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Canadian intelligence official tried for spying

Ex-NSA employee pleads guilty to trying to spy for Russia
Source: PIxabay

A senior Canadian police intelligence officer accused of stealing and sharing highly classified materials pleaded not guilty as his trial started Tuesday.

Cameron Ortis, 51, was the director general of the Royal Canadian Mounted Police (RCMP) national intelligence coordination unit until his arrest in September 2020.

As such he had access to sensitive information from Canada and the powerful Five Eyes intelligence alliance to which Canada belongs along with Australia, the United States, Britain and New Zealand.

His arrest convulsed the national security and intelligence community, with then-RCMP Commissioner Brenda Lucki saying that the alleged betrayal caused much concern within the Five Eyes system.

Arriving in court in a dark blue suit and tie, Ortis pleaded not guilty to six charges of stealing highly classified materials and sharing special operational information, dating back to 2015.

The last few years awaiting trial, his lawyer Jon Doody told AFP, have “been very difficult for him.”

“He’s ready to have his day in court,” Doody said, adding that Ortis planned to testify in his own defense.

“He wants the jury and the public to hear his side of the story. And we’re confident that when the jury hears his version of events that they’re going to acquit.”

Prosecutor Judy Kliewer said in her opening remarks to the jury that there is “not very much in dispute” in this trial, as both the prosecution and the defense have agreed on the facts.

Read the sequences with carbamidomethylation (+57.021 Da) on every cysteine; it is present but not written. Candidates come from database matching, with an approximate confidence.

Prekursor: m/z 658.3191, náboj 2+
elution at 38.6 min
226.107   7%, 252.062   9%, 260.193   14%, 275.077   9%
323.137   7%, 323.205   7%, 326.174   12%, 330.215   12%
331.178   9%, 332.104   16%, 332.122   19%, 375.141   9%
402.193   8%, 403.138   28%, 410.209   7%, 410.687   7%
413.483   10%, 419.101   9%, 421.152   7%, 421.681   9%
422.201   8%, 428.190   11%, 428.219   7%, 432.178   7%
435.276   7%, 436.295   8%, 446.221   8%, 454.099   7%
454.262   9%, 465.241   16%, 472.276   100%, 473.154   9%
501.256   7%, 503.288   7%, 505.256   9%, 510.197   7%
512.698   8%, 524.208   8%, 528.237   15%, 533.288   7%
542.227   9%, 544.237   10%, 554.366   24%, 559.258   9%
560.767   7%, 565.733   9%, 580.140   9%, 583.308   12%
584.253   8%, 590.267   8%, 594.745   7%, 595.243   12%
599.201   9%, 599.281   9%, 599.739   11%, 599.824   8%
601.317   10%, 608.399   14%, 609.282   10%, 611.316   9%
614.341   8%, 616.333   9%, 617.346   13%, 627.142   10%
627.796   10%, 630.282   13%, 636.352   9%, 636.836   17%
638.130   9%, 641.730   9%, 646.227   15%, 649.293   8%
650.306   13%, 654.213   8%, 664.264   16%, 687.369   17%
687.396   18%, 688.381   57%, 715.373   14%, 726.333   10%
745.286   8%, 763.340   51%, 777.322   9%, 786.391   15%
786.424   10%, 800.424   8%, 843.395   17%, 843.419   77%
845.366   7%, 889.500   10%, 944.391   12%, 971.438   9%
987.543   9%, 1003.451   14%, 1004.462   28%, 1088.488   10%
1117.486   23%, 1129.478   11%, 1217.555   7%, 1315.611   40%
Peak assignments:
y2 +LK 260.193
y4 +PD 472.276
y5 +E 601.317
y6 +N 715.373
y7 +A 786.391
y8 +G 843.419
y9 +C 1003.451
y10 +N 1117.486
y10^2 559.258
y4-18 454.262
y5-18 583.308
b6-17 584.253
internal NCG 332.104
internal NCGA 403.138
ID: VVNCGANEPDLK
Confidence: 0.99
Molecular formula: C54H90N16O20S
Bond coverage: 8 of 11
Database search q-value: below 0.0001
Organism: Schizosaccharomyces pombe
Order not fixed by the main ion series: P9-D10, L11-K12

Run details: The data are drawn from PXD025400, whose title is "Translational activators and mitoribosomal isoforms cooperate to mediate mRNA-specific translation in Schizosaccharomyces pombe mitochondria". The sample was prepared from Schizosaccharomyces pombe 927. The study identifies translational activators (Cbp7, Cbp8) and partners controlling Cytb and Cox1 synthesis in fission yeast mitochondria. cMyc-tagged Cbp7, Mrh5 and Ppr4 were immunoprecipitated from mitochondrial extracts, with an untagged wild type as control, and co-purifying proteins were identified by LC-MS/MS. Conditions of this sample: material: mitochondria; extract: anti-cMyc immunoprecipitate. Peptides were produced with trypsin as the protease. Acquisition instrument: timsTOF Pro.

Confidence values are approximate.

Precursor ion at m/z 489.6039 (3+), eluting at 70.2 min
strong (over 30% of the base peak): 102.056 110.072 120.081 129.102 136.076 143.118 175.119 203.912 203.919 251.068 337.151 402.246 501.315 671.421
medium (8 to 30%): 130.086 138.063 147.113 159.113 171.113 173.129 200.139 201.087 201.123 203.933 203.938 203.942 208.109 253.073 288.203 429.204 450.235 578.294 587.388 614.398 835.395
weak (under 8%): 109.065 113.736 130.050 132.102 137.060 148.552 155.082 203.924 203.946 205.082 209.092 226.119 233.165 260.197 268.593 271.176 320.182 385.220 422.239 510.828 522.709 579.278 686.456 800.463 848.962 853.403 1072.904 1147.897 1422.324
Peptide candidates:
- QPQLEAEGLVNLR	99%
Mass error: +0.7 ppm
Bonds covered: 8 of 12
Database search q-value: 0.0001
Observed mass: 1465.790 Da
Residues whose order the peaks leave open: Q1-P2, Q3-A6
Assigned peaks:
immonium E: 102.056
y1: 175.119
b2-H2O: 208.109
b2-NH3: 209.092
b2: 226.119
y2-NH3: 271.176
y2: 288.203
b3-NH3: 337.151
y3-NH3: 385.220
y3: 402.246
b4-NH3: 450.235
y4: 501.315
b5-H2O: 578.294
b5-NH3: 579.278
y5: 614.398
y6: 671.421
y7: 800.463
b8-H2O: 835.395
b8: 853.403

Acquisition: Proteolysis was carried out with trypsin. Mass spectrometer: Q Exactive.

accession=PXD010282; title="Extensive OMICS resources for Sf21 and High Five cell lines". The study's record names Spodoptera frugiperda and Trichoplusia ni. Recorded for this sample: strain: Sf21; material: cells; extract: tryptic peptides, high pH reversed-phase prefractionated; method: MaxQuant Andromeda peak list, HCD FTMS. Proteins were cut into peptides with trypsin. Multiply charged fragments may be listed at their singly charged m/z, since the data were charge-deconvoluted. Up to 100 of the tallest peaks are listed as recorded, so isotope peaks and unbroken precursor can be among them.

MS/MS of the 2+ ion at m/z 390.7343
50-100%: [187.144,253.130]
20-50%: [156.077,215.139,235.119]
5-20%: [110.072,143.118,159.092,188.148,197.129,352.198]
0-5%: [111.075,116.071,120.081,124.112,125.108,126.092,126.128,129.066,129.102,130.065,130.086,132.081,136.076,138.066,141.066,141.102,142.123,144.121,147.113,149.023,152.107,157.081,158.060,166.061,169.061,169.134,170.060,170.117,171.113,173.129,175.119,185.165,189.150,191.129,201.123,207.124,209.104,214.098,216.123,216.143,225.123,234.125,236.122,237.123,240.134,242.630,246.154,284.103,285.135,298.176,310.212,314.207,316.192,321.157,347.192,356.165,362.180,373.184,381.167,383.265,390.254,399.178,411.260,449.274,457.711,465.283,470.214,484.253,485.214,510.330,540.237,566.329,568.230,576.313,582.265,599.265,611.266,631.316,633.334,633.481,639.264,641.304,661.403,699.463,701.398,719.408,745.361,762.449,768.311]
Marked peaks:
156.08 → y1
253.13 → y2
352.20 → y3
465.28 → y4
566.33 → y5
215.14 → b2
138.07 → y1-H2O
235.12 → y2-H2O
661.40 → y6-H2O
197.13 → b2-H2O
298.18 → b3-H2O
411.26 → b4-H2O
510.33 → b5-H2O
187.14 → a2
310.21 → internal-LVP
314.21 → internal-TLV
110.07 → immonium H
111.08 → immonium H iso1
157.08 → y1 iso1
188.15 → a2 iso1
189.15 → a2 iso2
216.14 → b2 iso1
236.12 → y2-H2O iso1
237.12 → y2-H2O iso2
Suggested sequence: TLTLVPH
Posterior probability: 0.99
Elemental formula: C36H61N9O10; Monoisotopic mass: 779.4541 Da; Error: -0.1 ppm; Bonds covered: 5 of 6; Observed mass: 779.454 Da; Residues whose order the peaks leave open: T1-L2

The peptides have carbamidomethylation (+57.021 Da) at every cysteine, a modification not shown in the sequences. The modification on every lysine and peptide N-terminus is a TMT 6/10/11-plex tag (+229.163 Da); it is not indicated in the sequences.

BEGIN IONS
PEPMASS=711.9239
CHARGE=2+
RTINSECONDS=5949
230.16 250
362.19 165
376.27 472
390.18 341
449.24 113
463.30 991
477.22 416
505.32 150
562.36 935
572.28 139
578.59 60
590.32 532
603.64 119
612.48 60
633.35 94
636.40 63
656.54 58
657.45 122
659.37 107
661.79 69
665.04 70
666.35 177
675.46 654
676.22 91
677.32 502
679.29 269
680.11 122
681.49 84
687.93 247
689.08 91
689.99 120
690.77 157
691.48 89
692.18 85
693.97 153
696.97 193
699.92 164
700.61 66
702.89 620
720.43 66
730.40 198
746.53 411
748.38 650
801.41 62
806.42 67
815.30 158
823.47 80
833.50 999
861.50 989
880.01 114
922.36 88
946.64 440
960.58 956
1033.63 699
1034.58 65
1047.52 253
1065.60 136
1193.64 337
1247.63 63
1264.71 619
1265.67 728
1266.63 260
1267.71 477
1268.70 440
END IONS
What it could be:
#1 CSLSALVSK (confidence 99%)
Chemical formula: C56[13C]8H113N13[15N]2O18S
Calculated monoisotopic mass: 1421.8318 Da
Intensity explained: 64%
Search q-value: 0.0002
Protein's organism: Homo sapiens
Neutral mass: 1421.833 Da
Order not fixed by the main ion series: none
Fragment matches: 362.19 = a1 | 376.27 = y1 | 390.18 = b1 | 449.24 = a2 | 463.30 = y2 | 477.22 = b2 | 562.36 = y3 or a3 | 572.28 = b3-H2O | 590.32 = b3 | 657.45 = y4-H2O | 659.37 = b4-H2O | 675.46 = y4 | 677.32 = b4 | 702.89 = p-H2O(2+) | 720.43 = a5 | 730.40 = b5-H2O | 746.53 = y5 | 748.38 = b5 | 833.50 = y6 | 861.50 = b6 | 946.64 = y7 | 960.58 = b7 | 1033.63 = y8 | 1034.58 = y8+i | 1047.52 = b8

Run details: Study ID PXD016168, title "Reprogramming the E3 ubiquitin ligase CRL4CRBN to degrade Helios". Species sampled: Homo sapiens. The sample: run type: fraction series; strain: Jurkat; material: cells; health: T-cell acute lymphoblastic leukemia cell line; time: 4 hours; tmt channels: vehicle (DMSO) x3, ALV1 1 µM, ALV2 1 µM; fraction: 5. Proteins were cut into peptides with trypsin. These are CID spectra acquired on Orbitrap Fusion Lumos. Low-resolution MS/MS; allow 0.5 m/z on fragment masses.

“The issue appears to be whether what (Ortis) did was with authority, whether he was authorized to communicate what he did and I expect that the evidence will satisfy you that there was no such authority,” she said.


– ‘Bound by secrecy’ –


Many of the details surrounding the case may not be divulged due to national security concerns.

But Kliewer laid out the basics, saying that Ortis led a small team of RCMP analysts who had “pretty much unlimited, unrestricted access” to Canadian and Five Eyes intelligence in order to help shape domestic criminal investigations.

He and his team “could look at any investigation that was going on at any time,” she said.

Kliewer accused Ortis of having communicated special operational information to four people through anonymous encrypted emails found on his computer, at one point asking them for Can$20,000 in exchange for more documents.

“What makes this case interesting is not only that Mr. Ortis is a person permanently bound by secrecy, but he was one of the highest ranking persons in the RCMP with that designation,” she said.

There has only been one other conviction under Canada’s Security of Information Act in the past two decades: a Canadian naval officer who pleaded guilty in 2012 to selling secrets to Russia.

Authorities got wind of Ortis’s alleged crimes through a separate investigation of a British Columbia company that provided encrypted mobile phones to drug traffickers and money launderers around the world.

The US Federal Bureau of Investigation discovered RCMP documents on the laptop of Phantom Secure Communications founder and key administrator Vincent Ramos, who has admitted to racketeering in the United States.

Those documents — which included operational details of Canadian and international probes targeting encrypted mobile phone providers and money launderers — were traced back to Ortis.

The trial is scheduled to last up to eight weeks.


About the author


Agence France-Presse (AFP) is a French international news agency headquartered in Paris, France. Founded in 1835 as Havas, it is the world's oldest news agency.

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